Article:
Tom Munds of Caldwell said he was “representing the constitutional republic of the state of Idaho.” He told the committee, “As Americans it’s our duty to challenge government authority whenever necessary.” He said he has “a genuine concern” about “the constant increasing barrage of assaults on our personal liberties … and the forceful submission to blind mandates.” He said of the nine U.S. Supreme Court justices who upheld the national health care reform law, “They are nothing more than nine tyrants or nine King Georges in black robes,” and called the exchange a “monstrosity.” Said Munds, “The simple fact that Idaho would even consider a monster like this scares me. If the people truly prefer a form of government foreign to our Constitution, then they do so at their own ignorance.”
Jeanne Brandone told the senators, “I’m here to speak on behalf of Idaho’s small-business owners.” She said, “A vote for a state-run exchange is a vote to reduce the complexity of shopping for health insurance, saving our residents time and money. … It gives our Idaho insurance brokers a fighting chance to maintain current best practices.”
Terry Yohn noted that more than two dozen other states are opting against a state exchange. “Has in fact our Congress, have they looked at the other states, what they based this do-nothing decision on? I have no information on that,” he said. “I guess I have to say, ‘Wait a minute, maybe there is other alternatives out there that we know nothing about. … I’m not the only concerned citizen that would like to have more information.”
Many in the crowd at the health insurance exchange hearing today are wearing swatches of pink tape; Senate Commerce Chairman John Tippets, R-Montpelier, said they’re doing so to indicate they are opposing the state-based exchange bill, SB 1042. He thanked them for finding a way to make that point that’s both respectful and not disruptive to the proceedings. People will be limited to three minutes in today’s testimony, Tippets said; and the committee will alternate between pro and con in calling people up to testify.
The Capitol Auditorium is filling up once again this afternoon for the Senate Commerce Committee’s continued hearing on the governor’s proposal for a state-based health insurance exchange. The committee is scheduled to vote today at the end of its 90-minute meeting, regardless of how many have gotten to speak; so far, more than 95 people have signed up to testify. Just over a half-dozen testified on Tuesday.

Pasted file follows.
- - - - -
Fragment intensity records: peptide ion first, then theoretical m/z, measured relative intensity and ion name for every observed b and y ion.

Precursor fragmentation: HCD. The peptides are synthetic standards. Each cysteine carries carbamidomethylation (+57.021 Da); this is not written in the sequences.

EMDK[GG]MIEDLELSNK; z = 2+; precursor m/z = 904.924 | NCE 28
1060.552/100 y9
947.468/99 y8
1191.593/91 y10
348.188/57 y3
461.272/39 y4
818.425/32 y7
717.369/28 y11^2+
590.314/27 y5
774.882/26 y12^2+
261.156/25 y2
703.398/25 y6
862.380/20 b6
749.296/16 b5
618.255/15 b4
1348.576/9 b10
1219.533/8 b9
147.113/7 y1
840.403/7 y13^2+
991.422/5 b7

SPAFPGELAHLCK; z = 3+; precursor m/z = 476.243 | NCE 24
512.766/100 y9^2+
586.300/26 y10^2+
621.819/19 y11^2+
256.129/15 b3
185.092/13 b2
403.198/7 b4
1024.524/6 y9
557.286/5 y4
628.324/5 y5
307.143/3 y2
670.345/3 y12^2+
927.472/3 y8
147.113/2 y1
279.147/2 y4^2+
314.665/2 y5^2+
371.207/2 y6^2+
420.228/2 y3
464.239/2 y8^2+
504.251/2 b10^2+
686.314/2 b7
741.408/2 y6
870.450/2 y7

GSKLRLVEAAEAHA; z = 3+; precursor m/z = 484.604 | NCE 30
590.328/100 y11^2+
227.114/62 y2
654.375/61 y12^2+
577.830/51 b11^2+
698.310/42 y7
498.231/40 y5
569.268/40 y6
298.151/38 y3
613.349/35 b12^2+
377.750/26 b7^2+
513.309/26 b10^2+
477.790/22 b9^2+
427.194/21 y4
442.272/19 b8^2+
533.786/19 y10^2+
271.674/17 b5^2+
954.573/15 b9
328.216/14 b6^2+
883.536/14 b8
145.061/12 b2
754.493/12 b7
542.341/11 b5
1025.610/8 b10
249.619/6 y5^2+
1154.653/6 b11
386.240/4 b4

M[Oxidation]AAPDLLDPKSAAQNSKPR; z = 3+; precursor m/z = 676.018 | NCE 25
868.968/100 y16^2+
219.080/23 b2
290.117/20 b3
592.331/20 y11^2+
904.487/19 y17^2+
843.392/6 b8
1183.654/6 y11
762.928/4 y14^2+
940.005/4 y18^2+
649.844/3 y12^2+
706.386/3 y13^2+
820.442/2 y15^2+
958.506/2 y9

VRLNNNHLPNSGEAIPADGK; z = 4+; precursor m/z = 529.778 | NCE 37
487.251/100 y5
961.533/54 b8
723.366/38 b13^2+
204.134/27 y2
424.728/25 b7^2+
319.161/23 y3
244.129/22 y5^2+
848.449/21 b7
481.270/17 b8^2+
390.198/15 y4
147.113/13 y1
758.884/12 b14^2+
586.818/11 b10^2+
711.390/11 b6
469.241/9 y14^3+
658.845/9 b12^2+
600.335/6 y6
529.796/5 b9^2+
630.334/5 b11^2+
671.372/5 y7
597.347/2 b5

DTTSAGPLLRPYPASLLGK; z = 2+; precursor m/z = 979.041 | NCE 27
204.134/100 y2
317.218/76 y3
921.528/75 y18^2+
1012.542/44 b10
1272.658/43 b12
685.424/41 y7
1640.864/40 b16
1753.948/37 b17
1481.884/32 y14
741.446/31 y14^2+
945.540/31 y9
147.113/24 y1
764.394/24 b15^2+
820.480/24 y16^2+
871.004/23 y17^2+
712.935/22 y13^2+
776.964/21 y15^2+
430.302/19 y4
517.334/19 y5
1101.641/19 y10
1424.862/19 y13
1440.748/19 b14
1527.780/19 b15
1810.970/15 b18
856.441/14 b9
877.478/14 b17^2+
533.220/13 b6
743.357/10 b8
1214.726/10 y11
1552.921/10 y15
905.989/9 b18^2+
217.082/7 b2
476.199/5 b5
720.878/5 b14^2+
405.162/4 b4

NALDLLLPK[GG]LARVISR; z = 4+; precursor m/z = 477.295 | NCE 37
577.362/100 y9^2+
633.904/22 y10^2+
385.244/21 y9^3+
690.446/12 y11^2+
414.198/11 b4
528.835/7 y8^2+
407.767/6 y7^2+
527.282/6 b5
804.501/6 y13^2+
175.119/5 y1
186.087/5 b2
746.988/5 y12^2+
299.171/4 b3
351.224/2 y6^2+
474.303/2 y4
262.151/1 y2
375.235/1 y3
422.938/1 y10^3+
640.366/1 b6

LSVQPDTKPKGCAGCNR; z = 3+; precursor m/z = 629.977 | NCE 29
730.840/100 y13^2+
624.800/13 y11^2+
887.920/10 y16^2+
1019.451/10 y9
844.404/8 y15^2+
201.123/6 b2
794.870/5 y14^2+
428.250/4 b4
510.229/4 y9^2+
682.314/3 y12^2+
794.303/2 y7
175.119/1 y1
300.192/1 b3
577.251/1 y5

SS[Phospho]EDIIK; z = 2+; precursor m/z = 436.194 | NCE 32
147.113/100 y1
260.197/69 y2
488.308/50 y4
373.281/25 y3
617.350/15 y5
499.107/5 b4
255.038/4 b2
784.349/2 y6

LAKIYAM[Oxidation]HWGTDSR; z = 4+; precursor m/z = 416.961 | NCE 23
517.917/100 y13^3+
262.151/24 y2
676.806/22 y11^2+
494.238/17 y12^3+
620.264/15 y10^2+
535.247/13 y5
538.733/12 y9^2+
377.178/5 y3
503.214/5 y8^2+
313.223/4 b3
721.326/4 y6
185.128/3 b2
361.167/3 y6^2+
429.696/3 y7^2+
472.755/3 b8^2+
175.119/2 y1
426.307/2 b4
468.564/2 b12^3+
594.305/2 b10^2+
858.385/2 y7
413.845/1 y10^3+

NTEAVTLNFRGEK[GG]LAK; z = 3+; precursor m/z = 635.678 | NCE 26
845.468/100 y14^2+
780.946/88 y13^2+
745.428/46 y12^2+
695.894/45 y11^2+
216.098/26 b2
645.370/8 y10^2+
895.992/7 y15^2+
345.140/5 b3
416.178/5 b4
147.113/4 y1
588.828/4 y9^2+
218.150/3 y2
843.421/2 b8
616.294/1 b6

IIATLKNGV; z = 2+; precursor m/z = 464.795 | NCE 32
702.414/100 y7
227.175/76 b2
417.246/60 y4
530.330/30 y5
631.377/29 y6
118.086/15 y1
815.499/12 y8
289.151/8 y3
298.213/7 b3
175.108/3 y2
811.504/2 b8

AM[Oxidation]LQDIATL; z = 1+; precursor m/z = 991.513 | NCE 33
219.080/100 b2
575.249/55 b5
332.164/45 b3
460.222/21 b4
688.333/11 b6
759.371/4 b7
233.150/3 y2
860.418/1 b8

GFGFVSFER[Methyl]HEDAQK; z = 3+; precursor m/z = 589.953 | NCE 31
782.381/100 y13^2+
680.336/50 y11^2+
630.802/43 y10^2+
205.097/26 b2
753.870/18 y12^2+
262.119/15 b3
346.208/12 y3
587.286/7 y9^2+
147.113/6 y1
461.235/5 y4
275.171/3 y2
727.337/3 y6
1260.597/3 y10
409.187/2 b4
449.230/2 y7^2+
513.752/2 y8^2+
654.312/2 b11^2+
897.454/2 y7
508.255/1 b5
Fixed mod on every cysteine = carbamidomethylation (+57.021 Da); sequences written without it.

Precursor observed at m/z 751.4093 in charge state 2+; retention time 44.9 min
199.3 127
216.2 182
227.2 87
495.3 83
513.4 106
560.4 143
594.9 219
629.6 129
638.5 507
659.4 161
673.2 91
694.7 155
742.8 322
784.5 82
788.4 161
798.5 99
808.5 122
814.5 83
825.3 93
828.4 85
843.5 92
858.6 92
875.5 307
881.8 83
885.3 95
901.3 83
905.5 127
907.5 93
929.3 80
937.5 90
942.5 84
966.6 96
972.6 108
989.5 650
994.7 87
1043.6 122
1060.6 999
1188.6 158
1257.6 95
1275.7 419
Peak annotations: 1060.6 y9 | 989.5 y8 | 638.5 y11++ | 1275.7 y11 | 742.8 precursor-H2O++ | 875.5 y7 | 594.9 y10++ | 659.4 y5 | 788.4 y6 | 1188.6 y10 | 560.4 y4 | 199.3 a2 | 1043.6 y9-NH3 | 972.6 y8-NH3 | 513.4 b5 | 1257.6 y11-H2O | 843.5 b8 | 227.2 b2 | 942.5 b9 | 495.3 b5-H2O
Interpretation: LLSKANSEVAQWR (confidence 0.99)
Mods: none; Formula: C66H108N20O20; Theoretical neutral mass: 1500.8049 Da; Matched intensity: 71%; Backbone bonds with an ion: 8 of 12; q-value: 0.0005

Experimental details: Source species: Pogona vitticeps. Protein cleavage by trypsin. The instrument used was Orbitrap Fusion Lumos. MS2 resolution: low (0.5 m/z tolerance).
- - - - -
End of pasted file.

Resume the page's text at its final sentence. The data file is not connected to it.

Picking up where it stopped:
Start-up funding of $1.39 million for the National Guard Youth Challenge program in Pierce won unanimous approval from the Joint Finance-Appropriations Committee this morning, the Lewiston Tribune reports, all from private donations and federal grants; Sen. Sheryl Nuxoll, R-Cottonwood, made the successful motion. The Youth Challenge is a boot camp-style program for high school dropouts age 16 to 18. You can read the Tribune’s full report here from reporter Bill Spence.
The House State Affairs Committee this morning rejected a proposal from Rep. Stephen Hartgen, R-Twin Falls, to create a “rebuttable presumption” that the identity of an online commenter must be disclosed when there’s a defamation or slander suit. Just two committee members, Reps. Ken Andrus, R-Lava Hot Springs, and Kelly Packer, R-McCammon, opposed the motion to reject the bill and not introduce it.
“Anonymity in the Internet age gives a great deal of privacy to the blogger,” Hartgen told the committee. “It expands the concept of privacy in a way that had never really been used in anonymous comments before. But it leaves the object of the comment, the person that is being blogged about, with almost no recourse except to wince and snarl. … What was said about them lies out there in the blogosphere more or less forever.”
But committee members, including three lawyers on the committee, raised concerns about Hartgen’s bill, which he said was in response to a case in which a judge ordered The Spokesman-Review to reveal identifying information about an anonymous commenter, whose quickly-deleted comment suggested a local GOP official had acted improperly. “The judge in this case has made a decision rightly within the correct parameters – why are we trying to codify this?” asked Rep. Vito Barbieri, R-Dalton Gardens. Rep. Lynn Luker, R-Boise, asked, “It seems to me that if the process worked appropriately, why do we need a bill that gets into the rules within the judicial system?” Hartgen responded, “This ruling only applies in the 1stJudicial District. … It is simply a narrow ruling. … This is an area of the law which has evolved to the point where anonymous blog comments are part of our daily life.”